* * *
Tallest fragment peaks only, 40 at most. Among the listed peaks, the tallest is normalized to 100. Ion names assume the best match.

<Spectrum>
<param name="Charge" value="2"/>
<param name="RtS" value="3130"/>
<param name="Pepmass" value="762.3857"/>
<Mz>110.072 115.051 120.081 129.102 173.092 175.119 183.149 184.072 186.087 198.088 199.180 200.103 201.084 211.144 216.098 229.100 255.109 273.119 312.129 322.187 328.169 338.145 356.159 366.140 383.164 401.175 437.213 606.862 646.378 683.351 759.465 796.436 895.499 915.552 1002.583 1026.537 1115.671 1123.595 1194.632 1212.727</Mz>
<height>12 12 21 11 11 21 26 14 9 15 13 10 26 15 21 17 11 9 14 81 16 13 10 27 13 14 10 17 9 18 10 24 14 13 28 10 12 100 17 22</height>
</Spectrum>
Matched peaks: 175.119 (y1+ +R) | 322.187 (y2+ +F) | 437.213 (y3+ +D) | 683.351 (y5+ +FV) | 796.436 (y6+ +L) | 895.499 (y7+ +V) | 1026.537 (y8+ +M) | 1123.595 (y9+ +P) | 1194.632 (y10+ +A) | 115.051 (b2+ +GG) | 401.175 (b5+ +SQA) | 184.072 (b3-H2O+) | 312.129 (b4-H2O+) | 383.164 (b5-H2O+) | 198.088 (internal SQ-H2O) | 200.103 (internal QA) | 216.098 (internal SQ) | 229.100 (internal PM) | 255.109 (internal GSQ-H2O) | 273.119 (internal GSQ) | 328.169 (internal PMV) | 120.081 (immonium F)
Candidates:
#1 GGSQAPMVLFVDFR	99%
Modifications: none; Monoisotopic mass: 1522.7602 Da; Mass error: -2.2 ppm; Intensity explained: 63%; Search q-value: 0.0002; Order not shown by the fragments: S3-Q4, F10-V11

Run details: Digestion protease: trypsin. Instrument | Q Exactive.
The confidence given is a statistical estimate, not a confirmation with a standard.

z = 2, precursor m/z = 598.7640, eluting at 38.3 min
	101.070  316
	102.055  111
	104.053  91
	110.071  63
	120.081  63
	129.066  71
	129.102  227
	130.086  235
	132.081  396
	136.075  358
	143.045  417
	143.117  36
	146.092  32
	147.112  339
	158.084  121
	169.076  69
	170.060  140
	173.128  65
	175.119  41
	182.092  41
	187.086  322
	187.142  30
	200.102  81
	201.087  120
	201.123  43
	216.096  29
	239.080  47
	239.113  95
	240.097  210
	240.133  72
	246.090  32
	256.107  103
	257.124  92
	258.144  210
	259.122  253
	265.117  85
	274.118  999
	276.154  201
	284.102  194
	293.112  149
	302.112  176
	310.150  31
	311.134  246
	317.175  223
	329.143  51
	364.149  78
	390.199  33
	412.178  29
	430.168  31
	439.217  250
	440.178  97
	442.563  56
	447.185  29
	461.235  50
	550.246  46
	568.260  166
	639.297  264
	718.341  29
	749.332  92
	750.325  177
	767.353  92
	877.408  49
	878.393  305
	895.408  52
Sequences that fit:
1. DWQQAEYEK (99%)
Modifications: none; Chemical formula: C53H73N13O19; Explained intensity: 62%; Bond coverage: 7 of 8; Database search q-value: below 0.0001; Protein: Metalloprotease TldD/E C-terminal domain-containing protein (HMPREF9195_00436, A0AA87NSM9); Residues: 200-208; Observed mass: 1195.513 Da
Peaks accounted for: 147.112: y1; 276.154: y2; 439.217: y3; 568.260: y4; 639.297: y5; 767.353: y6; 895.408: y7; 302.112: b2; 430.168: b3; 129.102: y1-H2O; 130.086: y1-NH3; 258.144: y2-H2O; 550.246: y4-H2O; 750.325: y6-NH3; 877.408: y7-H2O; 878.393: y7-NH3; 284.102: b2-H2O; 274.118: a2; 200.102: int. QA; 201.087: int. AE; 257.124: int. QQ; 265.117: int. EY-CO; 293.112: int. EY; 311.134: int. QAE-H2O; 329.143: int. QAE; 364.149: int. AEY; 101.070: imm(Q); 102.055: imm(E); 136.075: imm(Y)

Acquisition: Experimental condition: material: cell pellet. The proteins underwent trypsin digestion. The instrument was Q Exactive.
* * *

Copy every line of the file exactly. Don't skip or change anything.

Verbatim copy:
Tallest fragment peaks only, 40 at most. Among the listed peaks, the tallest is normalized to 100. Ion names assume the best match.

<Spectrum>
<param name="Charge" value="2"/>
<param name="RtS" value="3130"/>
<param name="Pepmass" value="762.3857"/>
<Mz>110.072 115.051 120.081 129.102 173.092 175.119 183.149 184.072 186.087 198.088 199.180 200.103 201.084 211.144 216.098 229.100 255.109 273.119 312.129 322.187 328.169 338.145 356.159 366.140 383.164 401.175 437.213 606.862 646.378 683.351 759.465 796.436 895.499 915.552 1002.583 1026.537 1115.671 1123.595 1194.632 1212.727</Mz>
<height>12 12 21 11 11 21 26 14 9 15 13 10 26 15 21 17 11 9 14 81 16 13 10 27 13 14 10 17 9 18 10 24 14 13 28 10 12 100 17 22</height>
</Spectrum>
Matched peaks: 175.119 (y1+ +R) | 322.187 (y2+ +F) | 437.213 (y3+ +D) | 683.351 (y5+ +FV) | 796.436 (y6+ +L) | 895.499 (y7+ +V) | 1026.537 (y8+ +M) | 1123.595 (y9+ +P) | 1194.632 (y10+ +A) | 115.051 (b2+ +GG) | 401.175 (b5+ +SQA) | 184.072 (b3-H2O+) | 312.129 (b4-H2O+) | 383.164 (b5-H2O+) | 198.088 (internal SQ-H2O) | 200.103 (internal QA) | 216.098 (internal SQ) | 229.100 (internal PM) | 255.109 (internal GSQ-H2O) | 273.119 (internal GSQ) | 328.169 (internal PMV) | 120.081 (immonium F)
Candidates:
#1 GGSQAPMVLFVDFR	99%
Modifications: none; Monoisotopic mass: 1522.7602 Da; Mass error: -2.2 ppm; Intensity explained: 63%; Search q-value: 0.0002; Order not shown by the fragments: S3-Q4, F10-V11

Run details: Digestion protease: trypsin. Instrument | Q Exactive.
The confidence given is a statistical estimate, not a confirmation with a standard.

z = 2, precursor m/z = 598.7640, eluting at 38.3 min
	101.070  316
	102.055  111
	104.053  91
	110.071  63
	120.081  63
	129.066  71
	129.102  227
	130.086  235
	132.081  396
	136.075  358
	143.045  417
	143.117  36
	146.092  32
	147.112  339
	158.084  121
	169.076  69
	170.060  140
	173.128  65
	175.119  41
	182.092  41
	187.086  322
	187.142  30
	200.102  81
	201.087  120
	201.123  43
	216.096  29
	239.080  47
	239.113  95
	240.097  210
	240.133  72
	246.090  32
	256.107  103
	257.124  92
	258.144  210
	259.122  253
	265.117  85
	274.118  999
	276.154  201
	284.102  194
	293.112  149
	302.112  176
	310.150  31
	311.134  246
	317.175  223
	329.143  51
	364.149  78
	390.199  33
	412.178  29
	430.168  31
	439.217  250
	440.178  97
	442.563  56
	447.185  29
	461.235  50
	550.246  46
	568.260  166
	639.297  264
	718.341  29
	749.332  92
	750.325  177
	767.353  92
	877.408  49
	878.393  305
	895.408  52
Sequences that fit:
1. DWQQAEYEK (99%)
Modifications: none; Chemical formula: C53H73N13O19; Explained intensity: 62%; Bond coverage: 7 of 8; Database search q-value: below 0.0001; Protein: Metalloprotease TldD/E C-terminal domain-containing protein (HMPREF9195_00436, A0AA87NSM9); Residues: 200-208; Observed mass: 1195.513 Da
Peaks accounted for: 147.112: y1; 276.154: y2; 439.217: y3; 568.260: y4; 639.297: y5; 767.353: y6; 895.408: y7; 302.112: b2; 430.168: b3; 129.102: y1-H2O; 130.086: y1-NH3; 258.144: y2-H2O; 550.246: y4-H2O; 750.325: y6-NH3; 877.408: y7-H2O; 878.393: y7-NH3; 284.102: b2-H2O; 274.118: a2; 200.102: int. QA; 201.087: int. AE; 257.124: int. QQ; 265.117: int. EY-CO; 293.112: int. EY; 311.134: int. QAE-H2O; 329.143: int. QAE; 364.149: int. AEY; 101.070: imm(Q); 102.055: imm(E); 136.075: imm(Y)

Acquisition: Experimental condition: material: cell pellet. The proteins underwent trypsin digestion. The instrument was Q Exactive.